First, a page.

On Bush, Osama, the war, and the electorate

Steven Benen has a fascinating post up about how the Democratic leadership had to recreate a special unit dedicated to catching Osama bin Laden. That’s right: there was once a special CIA unit whose primary task was to catch Osama, and Bush disbanded it right before the Fourth of July, where news of it promptly vanished into the bright lights of holiday fireworks. And now the Senate – thanks to Democrats – have recreated it.

My favorite Senator to mock – Ted Stevens of Alaska – had these choice words:

Sen. Ted Stevens of Alaska blasted the amendment as a politically motivated “slam at the intelligence community,” but urged fellow Republicans to go on record supporting it.

But the really interesting thing about Benen’s post is how he notices Bush is using bin Laden’s statements to prop up his own anti-terror agenda. Benen:

There’s just something fundamentally strange about the president saying, “If you don’t believe me, believe bin Laden.”

Does that mean the President thinks bin Laden is a more credible source?

You may have seen in today’s “Links” post the ad from the conservative group, “Progress for America,” which basically tries to terrify us into voting Republican this election, although I think this tactic will fail miserably.

Why?

Check out the CBS/NYTimes poll (also in “Links”) analyzing citizen views on terror. The main story is that fewer people feel “safe” than did five years ago. A growing number of people also said the threat of terror has increased since 9/11.

But check out why they feel this way:

…by a four-to-one margin (48 percent to 12 percent), Americans think the war in Iraq has made the threat of terrorism against the United States worse rather than better.

[snip]

Both the war in Iraq and the war in Afghanistan are viewed as having created breeding grounds for terrorists. Fifty-four percent say the wars have created more terrorists, while just 15 percent say they’ve eliminated terrorists.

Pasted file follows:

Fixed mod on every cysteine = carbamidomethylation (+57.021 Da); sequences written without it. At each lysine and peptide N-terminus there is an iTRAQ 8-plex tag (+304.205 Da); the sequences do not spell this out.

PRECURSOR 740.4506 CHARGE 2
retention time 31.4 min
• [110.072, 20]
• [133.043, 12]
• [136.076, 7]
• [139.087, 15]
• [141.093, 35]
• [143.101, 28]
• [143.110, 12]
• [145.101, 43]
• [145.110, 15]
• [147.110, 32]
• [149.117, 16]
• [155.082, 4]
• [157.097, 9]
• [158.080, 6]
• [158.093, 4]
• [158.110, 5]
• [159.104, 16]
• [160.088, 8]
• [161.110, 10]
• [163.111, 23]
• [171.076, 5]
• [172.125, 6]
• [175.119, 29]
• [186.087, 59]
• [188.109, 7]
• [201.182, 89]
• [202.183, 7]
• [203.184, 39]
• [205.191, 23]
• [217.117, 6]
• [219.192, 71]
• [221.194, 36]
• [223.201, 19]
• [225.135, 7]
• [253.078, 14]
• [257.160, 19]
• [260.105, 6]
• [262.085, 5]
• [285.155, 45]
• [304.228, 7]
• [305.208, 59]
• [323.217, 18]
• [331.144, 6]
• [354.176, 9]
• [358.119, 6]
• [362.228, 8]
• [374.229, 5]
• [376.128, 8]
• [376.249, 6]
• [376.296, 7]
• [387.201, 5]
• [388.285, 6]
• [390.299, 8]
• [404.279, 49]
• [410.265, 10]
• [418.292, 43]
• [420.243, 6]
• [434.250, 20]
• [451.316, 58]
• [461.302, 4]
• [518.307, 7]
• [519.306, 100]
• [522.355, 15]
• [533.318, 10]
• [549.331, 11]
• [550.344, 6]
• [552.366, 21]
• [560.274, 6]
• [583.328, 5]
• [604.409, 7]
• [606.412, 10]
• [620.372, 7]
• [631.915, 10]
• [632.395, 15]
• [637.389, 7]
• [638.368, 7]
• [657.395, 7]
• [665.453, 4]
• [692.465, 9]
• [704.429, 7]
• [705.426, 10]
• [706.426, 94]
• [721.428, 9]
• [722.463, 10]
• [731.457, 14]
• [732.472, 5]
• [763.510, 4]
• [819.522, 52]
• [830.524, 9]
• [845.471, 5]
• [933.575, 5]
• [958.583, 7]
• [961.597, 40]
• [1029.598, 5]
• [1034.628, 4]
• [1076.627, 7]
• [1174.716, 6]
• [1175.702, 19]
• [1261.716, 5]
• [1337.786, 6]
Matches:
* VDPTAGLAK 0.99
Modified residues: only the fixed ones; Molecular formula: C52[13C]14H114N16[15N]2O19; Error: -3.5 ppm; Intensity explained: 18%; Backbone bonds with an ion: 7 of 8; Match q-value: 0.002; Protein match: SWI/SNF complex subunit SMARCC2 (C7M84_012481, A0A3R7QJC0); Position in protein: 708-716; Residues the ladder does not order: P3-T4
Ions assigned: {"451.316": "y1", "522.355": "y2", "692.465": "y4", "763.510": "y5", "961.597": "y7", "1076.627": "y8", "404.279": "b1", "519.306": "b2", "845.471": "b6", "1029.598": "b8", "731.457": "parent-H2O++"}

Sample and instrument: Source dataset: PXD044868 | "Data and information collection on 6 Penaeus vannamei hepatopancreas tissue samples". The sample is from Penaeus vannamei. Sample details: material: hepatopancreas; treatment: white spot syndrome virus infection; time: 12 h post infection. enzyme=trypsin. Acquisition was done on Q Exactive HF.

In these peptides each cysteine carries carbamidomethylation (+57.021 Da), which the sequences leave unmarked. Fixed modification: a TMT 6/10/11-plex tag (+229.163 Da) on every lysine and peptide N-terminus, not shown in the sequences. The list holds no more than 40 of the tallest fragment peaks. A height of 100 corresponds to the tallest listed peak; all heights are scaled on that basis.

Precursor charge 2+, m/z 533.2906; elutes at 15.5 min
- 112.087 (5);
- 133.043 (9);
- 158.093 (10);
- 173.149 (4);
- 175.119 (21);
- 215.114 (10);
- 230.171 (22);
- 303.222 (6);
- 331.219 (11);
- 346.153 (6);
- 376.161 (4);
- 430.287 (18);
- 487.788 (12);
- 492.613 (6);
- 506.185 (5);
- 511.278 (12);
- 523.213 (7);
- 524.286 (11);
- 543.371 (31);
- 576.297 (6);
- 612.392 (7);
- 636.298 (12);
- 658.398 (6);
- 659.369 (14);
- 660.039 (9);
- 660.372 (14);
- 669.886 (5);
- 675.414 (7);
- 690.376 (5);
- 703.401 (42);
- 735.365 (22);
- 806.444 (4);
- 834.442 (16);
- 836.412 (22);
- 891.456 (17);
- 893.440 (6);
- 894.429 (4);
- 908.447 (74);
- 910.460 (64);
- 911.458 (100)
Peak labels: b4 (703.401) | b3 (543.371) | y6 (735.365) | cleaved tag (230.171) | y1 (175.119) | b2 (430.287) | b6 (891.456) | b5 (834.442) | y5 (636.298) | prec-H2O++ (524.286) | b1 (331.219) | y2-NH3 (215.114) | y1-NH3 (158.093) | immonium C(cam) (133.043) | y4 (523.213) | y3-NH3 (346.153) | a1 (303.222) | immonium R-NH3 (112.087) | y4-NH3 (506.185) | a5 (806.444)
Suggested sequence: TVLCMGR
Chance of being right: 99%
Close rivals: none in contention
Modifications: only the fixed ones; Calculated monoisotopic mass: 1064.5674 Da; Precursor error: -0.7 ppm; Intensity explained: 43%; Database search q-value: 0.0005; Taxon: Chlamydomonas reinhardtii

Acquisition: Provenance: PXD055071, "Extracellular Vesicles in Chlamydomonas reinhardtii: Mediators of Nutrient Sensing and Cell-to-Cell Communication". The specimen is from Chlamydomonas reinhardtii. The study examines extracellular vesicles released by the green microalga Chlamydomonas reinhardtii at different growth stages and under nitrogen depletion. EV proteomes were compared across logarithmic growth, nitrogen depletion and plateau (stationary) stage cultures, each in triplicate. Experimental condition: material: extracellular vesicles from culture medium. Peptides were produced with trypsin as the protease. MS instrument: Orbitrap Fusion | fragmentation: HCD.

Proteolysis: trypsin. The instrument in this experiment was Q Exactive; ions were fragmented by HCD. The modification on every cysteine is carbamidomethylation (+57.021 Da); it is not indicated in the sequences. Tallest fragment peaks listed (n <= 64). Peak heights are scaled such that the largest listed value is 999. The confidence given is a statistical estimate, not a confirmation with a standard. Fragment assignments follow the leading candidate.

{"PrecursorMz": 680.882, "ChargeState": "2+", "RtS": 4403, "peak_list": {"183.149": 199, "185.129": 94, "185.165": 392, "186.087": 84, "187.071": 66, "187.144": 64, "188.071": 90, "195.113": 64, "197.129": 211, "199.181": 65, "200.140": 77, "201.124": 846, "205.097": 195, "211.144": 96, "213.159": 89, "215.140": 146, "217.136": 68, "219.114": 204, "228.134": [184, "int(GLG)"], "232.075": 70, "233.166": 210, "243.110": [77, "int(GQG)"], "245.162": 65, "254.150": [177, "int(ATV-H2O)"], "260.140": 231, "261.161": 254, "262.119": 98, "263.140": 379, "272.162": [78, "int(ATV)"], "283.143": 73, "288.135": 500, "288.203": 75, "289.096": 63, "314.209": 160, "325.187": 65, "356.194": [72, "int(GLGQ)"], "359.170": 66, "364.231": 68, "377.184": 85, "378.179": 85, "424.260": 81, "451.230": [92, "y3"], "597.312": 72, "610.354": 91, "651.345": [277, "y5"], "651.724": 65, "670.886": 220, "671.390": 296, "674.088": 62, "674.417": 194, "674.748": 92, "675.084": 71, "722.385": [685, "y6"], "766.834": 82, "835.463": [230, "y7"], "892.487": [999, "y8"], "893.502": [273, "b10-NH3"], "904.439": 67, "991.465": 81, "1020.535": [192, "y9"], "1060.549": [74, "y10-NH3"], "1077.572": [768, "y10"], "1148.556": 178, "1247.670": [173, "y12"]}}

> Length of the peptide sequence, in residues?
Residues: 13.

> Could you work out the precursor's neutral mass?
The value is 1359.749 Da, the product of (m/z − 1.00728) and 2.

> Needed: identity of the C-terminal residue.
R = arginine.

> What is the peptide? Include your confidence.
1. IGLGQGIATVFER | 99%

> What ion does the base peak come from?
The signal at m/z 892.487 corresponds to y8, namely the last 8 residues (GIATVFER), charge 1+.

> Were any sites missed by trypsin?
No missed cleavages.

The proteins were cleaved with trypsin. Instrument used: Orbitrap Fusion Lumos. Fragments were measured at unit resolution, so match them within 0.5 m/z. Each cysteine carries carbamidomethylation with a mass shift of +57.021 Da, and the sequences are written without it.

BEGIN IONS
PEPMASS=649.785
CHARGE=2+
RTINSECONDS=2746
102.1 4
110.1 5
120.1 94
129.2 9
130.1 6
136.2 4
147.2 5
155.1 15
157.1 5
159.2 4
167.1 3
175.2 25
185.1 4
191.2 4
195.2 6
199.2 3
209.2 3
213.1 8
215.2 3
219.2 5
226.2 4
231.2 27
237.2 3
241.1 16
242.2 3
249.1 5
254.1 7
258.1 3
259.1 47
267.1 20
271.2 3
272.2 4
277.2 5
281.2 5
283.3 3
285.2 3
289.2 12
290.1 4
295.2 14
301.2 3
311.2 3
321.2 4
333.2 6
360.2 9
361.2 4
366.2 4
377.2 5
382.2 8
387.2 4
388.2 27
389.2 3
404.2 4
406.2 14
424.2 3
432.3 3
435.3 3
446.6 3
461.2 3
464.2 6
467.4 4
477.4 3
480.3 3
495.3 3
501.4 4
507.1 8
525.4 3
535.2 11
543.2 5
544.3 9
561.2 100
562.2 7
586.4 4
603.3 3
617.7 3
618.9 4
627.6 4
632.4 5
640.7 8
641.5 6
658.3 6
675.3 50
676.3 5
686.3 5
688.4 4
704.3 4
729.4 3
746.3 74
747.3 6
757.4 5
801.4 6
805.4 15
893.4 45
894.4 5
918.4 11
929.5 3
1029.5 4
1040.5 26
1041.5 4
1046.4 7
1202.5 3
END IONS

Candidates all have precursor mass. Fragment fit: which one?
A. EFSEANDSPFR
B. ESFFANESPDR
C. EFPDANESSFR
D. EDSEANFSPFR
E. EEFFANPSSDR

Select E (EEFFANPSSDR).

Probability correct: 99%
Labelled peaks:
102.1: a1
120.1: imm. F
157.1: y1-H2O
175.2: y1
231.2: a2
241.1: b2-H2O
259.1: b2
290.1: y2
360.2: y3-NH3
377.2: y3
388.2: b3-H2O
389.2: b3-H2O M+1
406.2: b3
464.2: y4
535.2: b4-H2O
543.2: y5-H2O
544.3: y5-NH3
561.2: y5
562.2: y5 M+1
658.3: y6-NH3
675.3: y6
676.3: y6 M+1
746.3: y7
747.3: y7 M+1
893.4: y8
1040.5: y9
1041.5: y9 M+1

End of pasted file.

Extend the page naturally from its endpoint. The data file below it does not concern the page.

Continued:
There’s also increased pessimism about the overall war on terrorism, with 21 percent — the highest number ever — saying the terrorists are winning. Thirty-six percent say the United States is winning and 38 percent say neither side is winning.

It is true that about half the respondents feel comfy with Bush’s terror agenda and that it’s effective. Why? The poll speculates that “nearly half of Americans don’t think terrorism is a problem a president can do much about.”

Besides showing some deep and misguided flaws in the reasoning capability of the electorate, the poll also shows one thing: if the Republicans continue hammering on national security – as they will – the Democrats need to respond by showing that the Iraq War is detracting from out nation’s security – as it is – and by putting forth a clear agenda on how they plan to reduce terrorism. An easy way would be to hammer the point that they will spend resources in catching Osama bin Laden.

Which brings us back to the recent Democratic Senate leadership action of re-creating the CIA group dedicated to catching Osama.

Jon Tester has said he’d push the government to go after Osama bin Laden if elected. Burns has advocated “unwavering support” of Bush’s Iraq War. Had enough? The choice is clear.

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  1. Bush and Osama, tandem terrorizers.

  2. Jay, both you and the Times are a bit over your head here.

    …by a four-to-one margin (48 percent to 12 percent), Americans think the war in Iraq has made the threat of terrorism against the United States worse rather than better.

    How about this interpretation.

    52% believe that the threat of terrorism against the United states has either remained the same or gotten better.

    And then there’s this:

    Besides showing some deep and misguided flaws in the reasoning capability of the electorate

    Huh, wasn’t it you who just said that 80% of Americans favored universal health care. Are they misguided or are they correct?

    I suggest some further training in both logic and statistics.

    Oh, and just so you don’t get trigger happy with your logical constructs here and come up with another unsound syllogism, I’m not arguing terrorism, the war, or the wisdom of the American electorate. I’m arguing the soundness of your logic.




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